Undoubtedly the greatest problem was that of digging the hideouts without anyone noticing-not even the members of neighbouring Resistance patrols. In most of the coastal areas the first hideouts had to be dug by the Resistance men themselves, stumbling around late at night and in total darkness. Incredibly, they usually managed to finish the job unnoticed, but anyone who happened across a half-completed hideout had to be fobbed off with some sort of story that would put an end to questions. The usual cover story was that the hole was being dug for the storage of emergency food supplies for a secret government department'- a story that did not make much sense at the time but did stop people asking questions and usually stopped them talking.
Another major problem which faced the men who built the hideouts was that of disposing of the subsoil which they had brought up. Carting this away in the dark was no easy task, especially when one remembers that a cubic foot of earth weighs just over a hundred pounds, and the average Resistance hideout in Britain was about twenty feet long, at least ten feet wide, and always high enough for its occupants to stand erect in it.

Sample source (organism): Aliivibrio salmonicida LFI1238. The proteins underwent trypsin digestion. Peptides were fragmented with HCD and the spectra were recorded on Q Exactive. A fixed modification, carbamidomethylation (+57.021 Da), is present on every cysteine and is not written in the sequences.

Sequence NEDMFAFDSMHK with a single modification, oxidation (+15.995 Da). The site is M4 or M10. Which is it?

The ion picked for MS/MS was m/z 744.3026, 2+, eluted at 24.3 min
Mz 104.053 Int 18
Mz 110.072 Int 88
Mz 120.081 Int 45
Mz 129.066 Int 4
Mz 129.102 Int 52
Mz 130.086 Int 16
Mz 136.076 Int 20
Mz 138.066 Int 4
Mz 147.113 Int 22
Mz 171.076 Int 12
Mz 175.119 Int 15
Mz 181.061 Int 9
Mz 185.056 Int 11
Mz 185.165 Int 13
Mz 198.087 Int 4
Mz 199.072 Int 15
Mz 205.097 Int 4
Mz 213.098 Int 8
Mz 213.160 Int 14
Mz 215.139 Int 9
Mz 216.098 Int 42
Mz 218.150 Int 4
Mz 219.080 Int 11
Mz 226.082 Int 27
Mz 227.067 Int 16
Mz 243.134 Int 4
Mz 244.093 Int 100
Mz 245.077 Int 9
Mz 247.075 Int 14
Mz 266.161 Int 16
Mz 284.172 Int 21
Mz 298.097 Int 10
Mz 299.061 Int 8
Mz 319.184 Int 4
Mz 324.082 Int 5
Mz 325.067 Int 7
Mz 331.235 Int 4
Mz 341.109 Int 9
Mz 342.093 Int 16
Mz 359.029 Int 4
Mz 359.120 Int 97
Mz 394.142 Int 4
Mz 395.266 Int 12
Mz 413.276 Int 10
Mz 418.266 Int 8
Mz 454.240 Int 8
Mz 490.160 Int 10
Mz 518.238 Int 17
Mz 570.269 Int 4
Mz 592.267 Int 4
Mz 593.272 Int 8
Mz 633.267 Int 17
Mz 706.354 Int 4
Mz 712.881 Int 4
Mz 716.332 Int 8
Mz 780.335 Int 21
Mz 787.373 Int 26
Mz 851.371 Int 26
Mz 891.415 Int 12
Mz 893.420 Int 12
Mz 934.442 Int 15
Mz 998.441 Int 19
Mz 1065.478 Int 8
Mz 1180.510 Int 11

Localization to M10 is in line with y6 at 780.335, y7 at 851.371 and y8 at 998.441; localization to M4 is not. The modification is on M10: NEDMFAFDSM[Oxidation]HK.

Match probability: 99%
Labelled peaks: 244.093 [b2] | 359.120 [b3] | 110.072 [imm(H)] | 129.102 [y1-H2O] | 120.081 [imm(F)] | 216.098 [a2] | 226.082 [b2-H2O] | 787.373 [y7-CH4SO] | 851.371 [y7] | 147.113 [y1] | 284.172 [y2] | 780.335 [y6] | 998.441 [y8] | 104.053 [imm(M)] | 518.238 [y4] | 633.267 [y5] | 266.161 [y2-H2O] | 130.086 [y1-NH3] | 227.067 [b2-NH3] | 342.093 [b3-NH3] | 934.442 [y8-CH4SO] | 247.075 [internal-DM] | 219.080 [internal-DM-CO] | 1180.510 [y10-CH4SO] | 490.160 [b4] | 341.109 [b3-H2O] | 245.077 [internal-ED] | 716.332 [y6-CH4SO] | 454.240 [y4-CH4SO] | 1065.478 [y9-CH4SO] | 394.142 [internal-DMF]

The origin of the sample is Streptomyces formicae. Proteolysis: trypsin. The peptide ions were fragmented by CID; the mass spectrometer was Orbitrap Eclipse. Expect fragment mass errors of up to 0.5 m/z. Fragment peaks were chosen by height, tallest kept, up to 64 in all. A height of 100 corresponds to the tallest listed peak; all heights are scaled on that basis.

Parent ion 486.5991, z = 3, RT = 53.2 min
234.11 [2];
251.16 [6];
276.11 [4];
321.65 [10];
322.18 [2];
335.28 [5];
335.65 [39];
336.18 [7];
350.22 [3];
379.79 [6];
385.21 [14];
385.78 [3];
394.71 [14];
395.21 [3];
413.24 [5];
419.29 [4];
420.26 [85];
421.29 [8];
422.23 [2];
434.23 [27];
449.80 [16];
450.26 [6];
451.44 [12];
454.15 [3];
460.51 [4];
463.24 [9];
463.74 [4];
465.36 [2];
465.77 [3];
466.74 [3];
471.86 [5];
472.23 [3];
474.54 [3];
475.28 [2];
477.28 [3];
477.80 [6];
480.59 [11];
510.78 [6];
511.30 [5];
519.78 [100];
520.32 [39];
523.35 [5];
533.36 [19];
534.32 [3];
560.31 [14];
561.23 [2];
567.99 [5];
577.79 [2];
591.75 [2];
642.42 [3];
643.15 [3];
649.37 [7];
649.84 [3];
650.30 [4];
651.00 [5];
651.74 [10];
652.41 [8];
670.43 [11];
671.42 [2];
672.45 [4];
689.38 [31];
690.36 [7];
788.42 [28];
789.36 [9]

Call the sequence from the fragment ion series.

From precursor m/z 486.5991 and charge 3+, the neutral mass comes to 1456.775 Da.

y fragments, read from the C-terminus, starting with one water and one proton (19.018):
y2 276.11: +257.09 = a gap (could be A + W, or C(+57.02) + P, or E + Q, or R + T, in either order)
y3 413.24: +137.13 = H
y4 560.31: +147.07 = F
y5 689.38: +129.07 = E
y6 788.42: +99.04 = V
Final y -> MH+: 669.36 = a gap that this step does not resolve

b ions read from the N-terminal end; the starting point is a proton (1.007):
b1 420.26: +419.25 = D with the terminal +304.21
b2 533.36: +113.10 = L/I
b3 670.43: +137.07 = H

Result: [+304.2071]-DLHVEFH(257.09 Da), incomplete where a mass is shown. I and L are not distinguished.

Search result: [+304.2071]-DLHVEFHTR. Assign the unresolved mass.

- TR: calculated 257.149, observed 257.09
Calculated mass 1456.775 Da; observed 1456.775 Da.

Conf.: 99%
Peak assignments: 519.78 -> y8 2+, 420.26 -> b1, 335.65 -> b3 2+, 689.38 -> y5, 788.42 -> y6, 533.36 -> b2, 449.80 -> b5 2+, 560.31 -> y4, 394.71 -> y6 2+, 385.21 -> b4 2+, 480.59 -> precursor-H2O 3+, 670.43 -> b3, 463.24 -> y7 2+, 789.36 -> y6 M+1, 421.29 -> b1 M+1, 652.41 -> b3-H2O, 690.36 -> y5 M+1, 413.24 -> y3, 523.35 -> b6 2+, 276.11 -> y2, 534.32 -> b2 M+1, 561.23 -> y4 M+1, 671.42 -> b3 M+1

Many of the methods which were worked out for scattering the spoil in Kentwas taken up in other counties, but each new hideout presented new problems. Sometimes the men simply scooped away topsoil in a wood, replaced it with the spoil from their hideout, covered this with the original topsoil and laboriously replanted all the undergrowth.
Resistance men for various reasons did not always dig their own hideouts. In several areas they were dug for them by members of Royal Engineer tunnelling companies or simply by ordinary sapper soldiers, and the men in the patrols dug only the entrance tunnels.
In at least one instance civilian labour had to be contracted to produce some hideouts. This happened on the Romney Marsh, where the hideouts were sited below sea-level and only experts could do the sort of concreting that would result in water-tight construction.